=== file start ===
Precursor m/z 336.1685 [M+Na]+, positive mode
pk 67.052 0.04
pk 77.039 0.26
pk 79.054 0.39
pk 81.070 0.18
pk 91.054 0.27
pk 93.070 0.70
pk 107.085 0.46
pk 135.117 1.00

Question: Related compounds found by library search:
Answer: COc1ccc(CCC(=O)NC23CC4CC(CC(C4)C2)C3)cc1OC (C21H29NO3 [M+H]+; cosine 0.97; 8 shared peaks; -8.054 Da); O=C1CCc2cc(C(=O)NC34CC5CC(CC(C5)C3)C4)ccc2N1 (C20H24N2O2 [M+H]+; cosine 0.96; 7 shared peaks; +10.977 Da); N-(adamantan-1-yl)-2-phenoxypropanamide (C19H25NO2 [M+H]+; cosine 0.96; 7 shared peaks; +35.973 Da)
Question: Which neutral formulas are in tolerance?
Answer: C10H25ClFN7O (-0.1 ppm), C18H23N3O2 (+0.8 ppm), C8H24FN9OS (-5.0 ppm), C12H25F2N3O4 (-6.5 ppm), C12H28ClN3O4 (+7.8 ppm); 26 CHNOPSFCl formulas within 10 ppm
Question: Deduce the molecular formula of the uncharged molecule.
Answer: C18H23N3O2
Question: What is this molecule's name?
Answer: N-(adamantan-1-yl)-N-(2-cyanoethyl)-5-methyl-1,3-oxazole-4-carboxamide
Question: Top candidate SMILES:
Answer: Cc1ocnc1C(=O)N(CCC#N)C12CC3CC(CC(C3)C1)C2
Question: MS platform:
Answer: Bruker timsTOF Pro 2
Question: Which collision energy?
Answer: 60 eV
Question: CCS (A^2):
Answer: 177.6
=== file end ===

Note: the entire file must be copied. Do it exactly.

Precursor m/z 336.1685 [M+Na]+, positive mode
pk 67.052 0.04
pk 77.039 0.26
pk 79.054 0.39
pk 81.070 0.18
pk 91.054 0.27
pk 93.070 0.70
pk 107.085 0.46
pk 135.117 1.00

Question: Related compounds found by library search:
Answer: COc1ccc(CCC(=O)NC23CC4CC(CC(C4)C2)C3)cc1OC (C21H29NO3 [M+H]+; cosine 0.97; 8 shared peaks; -8.054 Da); O=C1CCc2cc(C(=O)NC34CC5CC(CC(C5)C3)C4)ccc2N1 (C20H24N2O2 [M+H]+; cosine 0.96; 7 shared peaks; +10.977 Da); N-(adamantan-1-yl)-2-phenoxypropanamide (C19H25NO2 [M+H]+; cosine 0.96; 7 shared peaks; +35.973 Da)
Question: Which neutral formulas are in tolerance?
Answer: C10H25ClFN7O (-0.1 ppm), C18H23N3O2 (+0.8 ppm), C8H24FN9OS (-5.0 ppm), C12H25F2N3O4 (-6.5 ppm), C12H28ClN3O4 (+7.8 ppm); 26 CHNOPSFCl formulas within 10 ppm
Question: Deduce the molecular formula of the uncharged molecule.
Answer: C18H23N3O2
Question: What is this molecule's name?
Answer: N-(adamantan-1-yl)-N-(2-cyanoethyl)-5-methyl-1,3-oxazole-4-carboxamide
Question: Top candidate SMILES:
Answer: Cc1ocnc1C(=O)N(CCC#N)C12CC3CC(CC(C3)C1)C2
Question: MS platform:
Answer: Bruker timsTOF Pro 2
Question: Which collision energy?
Answer: 60 eV
Question: CCS (A^2):
Answer: 177.6